In early 2008 the DSLR Revolution took us by storm, and in response largely to the DSLR revolution mainstream manufacturer giants such as Panasonic with the AF-100 and now Sony with the PWM-F3 are finally listening to the demands for larger sized sensor video cameras. (Or likely caught on after watching record breaking sales on Canon DSLRs.)
On November 8th 2010 Sony announced their new “affordable” Super 35mm digital camcorder to enter the line-up of existing high-end 35mm digital based cameras. Panasonic did introduce the AF-100 earlier in 2010, but it featured a micro 4/3rds sensor which only measures 18.9mm x 10.63mm in size while the F3 with its Super 35mm frame measures 24.89mm x 13.5mm.
Sony had yet another surprise when rumors surfaced that a prosumer version of the F3 was in development and would use the same Exmor CMOS sensor of the F3. The FS-100 was later announced as a prosumer option for recording Super 35mm digital images. One main difference is the F3 uses the XDCAM codec at 35mbit, while the FS-100 uses the AVCHD codec with a maximum bitrate of 28mbit.
Next to the RED line of cameras these cameras are part of the first wave of true Super 35mm video cameras to come close in competing with RED. Slowly we can expect Canon and JVC to follow suit which will be interesting to watch for over the next few months. Obviously RED has a larger frame of 4k and the ability to record using a RAW codec, however the workflow of XDCAM and 2k HD images has several post production advantages and can be really good for most applications. When you consider the option to work in 422 or 444 color space this is perfect for most situations.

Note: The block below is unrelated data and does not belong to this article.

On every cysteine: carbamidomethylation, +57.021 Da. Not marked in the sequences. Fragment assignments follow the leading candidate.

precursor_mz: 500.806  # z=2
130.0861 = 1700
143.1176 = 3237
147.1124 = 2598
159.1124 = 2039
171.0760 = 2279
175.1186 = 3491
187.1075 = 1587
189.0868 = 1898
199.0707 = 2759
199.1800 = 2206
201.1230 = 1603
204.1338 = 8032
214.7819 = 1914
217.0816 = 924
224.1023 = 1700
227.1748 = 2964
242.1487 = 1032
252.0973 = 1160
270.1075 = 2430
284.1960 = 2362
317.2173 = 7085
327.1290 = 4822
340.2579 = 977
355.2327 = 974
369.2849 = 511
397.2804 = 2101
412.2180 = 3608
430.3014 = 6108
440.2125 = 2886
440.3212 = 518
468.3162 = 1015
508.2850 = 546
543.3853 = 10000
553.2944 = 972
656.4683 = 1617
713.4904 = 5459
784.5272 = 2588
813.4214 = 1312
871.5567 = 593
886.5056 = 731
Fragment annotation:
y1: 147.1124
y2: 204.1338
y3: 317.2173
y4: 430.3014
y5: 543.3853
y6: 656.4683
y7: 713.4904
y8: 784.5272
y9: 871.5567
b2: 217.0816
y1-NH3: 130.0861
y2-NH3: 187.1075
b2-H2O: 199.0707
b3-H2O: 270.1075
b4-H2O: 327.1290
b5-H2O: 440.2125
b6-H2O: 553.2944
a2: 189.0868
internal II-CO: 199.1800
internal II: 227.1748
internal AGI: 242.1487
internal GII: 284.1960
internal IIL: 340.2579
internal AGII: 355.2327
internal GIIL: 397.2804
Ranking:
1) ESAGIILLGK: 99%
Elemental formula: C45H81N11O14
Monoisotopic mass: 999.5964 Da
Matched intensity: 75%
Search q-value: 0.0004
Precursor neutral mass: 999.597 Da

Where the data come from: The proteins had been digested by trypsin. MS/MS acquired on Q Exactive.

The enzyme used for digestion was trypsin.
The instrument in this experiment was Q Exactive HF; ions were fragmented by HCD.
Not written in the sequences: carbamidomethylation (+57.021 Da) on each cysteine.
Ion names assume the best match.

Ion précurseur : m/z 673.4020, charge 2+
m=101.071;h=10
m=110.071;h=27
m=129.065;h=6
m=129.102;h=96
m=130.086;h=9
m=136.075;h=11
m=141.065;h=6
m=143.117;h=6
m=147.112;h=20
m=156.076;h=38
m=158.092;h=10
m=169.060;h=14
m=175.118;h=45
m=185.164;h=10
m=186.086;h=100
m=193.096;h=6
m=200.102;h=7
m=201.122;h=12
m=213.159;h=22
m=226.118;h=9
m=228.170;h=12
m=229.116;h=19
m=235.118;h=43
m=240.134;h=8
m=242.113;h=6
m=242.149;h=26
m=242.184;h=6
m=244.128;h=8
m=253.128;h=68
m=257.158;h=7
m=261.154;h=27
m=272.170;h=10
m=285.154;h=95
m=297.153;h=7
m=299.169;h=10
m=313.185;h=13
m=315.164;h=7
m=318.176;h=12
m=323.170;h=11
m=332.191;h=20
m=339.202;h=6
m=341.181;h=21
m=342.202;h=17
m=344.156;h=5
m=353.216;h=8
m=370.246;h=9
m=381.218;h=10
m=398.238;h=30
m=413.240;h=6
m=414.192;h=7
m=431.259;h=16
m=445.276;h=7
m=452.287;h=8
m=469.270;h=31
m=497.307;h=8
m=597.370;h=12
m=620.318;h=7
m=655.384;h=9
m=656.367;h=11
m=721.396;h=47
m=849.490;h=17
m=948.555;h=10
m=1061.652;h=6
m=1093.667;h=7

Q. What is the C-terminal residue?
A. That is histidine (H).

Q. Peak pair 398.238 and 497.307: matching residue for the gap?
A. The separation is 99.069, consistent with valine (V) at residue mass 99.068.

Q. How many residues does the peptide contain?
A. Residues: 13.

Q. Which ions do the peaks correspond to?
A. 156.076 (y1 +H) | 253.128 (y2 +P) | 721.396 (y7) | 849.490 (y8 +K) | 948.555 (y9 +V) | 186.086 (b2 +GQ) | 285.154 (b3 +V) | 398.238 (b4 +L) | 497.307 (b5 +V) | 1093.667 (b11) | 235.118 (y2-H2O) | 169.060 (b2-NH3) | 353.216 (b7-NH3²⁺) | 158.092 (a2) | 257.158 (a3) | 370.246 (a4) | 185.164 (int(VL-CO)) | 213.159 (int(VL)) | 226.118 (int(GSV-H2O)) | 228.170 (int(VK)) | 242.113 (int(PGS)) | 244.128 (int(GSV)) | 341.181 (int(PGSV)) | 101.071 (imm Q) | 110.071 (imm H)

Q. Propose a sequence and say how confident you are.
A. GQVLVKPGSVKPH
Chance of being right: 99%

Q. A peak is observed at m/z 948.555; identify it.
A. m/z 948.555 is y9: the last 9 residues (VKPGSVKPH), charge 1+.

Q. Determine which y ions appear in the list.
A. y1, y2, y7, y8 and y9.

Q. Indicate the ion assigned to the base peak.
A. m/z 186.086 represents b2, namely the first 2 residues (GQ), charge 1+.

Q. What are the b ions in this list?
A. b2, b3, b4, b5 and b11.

One point of consideration is in order to fully utilize the 444 SLOG upgrade offered on the Sony F3, you’ll need an off-board recorder like the Gemeni 444 recorder which retails for $6000. Alternative options exist to record 422 to a variety of devices like the AJA Ki Pro mini, and newer devices coming out soon from Atomos and Sound Devices. To tally up the complete cost of the F3 to shoot SLOG excluding lenses and batteries:
Sony F3 $14,000
444 SLOG Upgrade $3,600
Gemini 444 recorder $6,000
We’re looking at approximately $23,600 excluding any taxes and delivery. The Epic-S is likely just around the corner and Jim Jannard has already hinted at a couple surprises coming out before the end of this year. If the RED company holds true to what they have indicated in the past we could very well see a scaled down version of the Epic-X for a street price of $17k. If this ends up being the case then I see no reason why anyone would choose the Sony F3 over the RED, I certainly would not.